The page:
Is the medieval remedy of bloodletting a possible treatment for gout The ancient treatment, which was largely ignored in medical practice today, may actually be more effective than current painkillers or anti-inflammatory drugs in treating gout.

Gout is estimated to affect more than 2 million people in the UK — with cases rising, due to diet and lifestyle changes. Some researchers believe that bloodletting can help reduce symptoms. It lowers inflammation and levels uric acids, which are known causes of gout.

When the body breaks down purines (compounds that are naturally found in the body, but can also be found in seafood, red meat and shellfish), uric acid is created. Urate crystals form in the joints when there is high blood uric acid levels. They cause intense pain and swelling.

Gout is estimated to affect more than 2 million people in the UK ¿ with cases rising, due to diet and lifestyle changes

Gout is estimated to affect more than 2 million people in the UK — with cases rising, due to diet and lifestyle changes

Gout, a form of arthritis, typically affects the big toe because it is furthest from the heart — uric acid is more likely to turn into crystals at the extremities where body temperature is coolest.

Gout is usually treated by non-steroidal, anti-inflammatory drugs (NSAIDs), such as ibuprofen and colchicine.

For thousands of years bloodletting has been used to treat many conditions at the forefront of medicine, literally as well metaphorically.

The vein would then be cut, and the blood would be drained into cups. It is up to you as the practitioner where and how much. For a milder form of bloodletting, you could use leeches.

It was based on the ‘humoral’ theory, in which the human body consisted of four key humours, or liquids — blood, black bile, yellow bile, and phlegm. These were suspected to cause many diseases, and could be fixed by bloodletting.

The death of bloodletting was eliminated in Western medicine by the end 1800s thanks to new technologies.

But now new research by scientists from Sichuan Integrative Medicine Hospital, China, found bloodletting was 37 per cent more effective in treating gout than medicines such as colchicine and NSAIDs — and patients’ pain was also reduced by 13 per cent.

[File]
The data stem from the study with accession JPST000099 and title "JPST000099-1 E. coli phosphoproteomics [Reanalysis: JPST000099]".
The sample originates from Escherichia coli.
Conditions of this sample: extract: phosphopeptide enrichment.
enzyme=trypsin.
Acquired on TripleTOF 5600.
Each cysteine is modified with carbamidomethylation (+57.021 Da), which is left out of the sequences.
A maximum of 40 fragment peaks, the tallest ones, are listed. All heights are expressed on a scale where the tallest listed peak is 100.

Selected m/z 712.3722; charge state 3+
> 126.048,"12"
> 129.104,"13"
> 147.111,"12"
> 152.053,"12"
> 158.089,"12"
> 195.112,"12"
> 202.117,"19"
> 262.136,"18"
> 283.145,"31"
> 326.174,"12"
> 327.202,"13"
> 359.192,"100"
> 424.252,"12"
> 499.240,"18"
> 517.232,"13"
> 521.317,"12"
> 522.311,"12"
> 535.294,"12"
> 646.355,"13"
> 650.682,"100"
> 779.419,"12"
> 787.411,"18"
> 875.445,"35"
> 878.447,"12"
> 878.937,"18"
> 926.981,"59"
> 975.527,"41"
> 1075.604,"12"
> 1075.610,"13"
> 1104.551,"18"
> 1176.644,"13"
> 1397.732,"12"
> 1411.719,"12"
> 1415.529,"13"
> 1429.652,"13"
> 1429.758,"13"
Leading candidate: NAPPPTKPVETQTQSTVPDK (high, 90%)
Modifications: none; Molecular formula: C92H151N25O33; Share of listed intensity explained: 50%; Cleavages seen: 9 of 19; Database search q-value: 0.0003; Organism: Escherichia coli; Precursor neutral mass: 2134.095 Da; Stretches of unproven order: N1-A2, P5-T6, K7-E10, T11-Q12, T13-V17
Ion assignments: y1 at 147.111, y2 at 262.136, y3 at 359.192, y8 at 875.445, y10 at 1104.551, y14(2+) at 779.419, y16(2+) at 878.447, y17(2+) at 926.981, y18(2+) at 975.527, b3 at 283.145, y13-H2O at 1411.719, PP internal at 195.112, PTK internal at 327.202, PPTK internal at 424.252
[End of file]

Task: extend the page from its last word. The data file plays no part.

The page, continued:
Gout attacks are usually treated with non-steroidal anti-inflammatory drugs (NSAID) such as ibuprofen, or with colchicine

Gout is usually treated by non-steroidal, anti-inflammatory drugs (NSAIDs), such as ibuprofen and colchicine.

This controversial review was published in Complementary Therapies in Clinical Practice. It examined data from twelve separate studies that included a total 894 patients.

Blood was taken from the patients using syringes and different types of acupuncture needles — with the amount taken varying.

Some trials required less blood than 10ml, while others needed more. These trials also revealed that bloodletting caused 36% fewer side effects.

Researchers found it lowered uric acid levels by the same amount as standard medicine, but was more effective at cutting blood levels of an inflammatory compound, C-reactive protein (CRP) — found by previous research to stick to uric acid crystals, triggering the inflammation seen in gout.

‘Bloodletting is both effective and safe in treating gout and can especially ease acute severe pain and reduce CRP inflammatory levels in patients, with a lower risk of evoking adverse reactions,’ the researchers say.

‘Bloodletting was better than Western medicine in ameliorating symptoms of gout.’

However, Professor Philip Conaghan, director of the Leeds University Institute of Rheumatic and Musculoskeletal Medicine, said: ‘This new review summarised previous studies, and many had design flaws.’

Controlling uric acid levels effectively is key, he says, adding that current therapies for treating acute gout are ‘highly effective’ in most patients ‘if used appropriately’.

Meditation can increase immunity

Meditation Although it is well known that it has a positive effect on mental health, scientists have now shown that it also boosts immunity.

The blood of 106 individuals was tested by researchers from Florida University, U.S.A. After an eight-day retreat that included ten hours each day of meditation and eight days of restorative yoga, the university also measured their health.

They used DNA analysis to analyze blood samples and found that 220 genes were activated in the immune system. 68 are involved with switching off immune defenses.

According to Proceedings of the National Academy of Sciences, meditation is believed to alter the behavior of cells, as well as the reaction against inflammation. Researchers will examine if meditation for shorter durations can also be beneficial.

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Hum — it may curb viral infections. Research by MNR Dental Hospital in India found that low buzzing could increase the nitric dioxide levels in sinuses, which may prevent viruses from attaching to the lungs. 

‘Bionic’ eye to tackle sight loss

Researchers have created a bionic eyes to aid in sight loss from problems with the retina. This is the area that detects light and controls the vision.

People with retinitis pigmentosa (a genetic condition) experience a progressive loss of retina cells.

It consists of two glasses and a camera that sends wireless signals to an implant underneath the ear. The brain then receives the signal, bypassing any damaged retina cells. There’s also a stimulator attached to the eye that tricks the remaining cells into receiving light.

After successful tests on sheep, the device’s inventors, from Sydney University, Australia, hope it could soon be trialled in humans.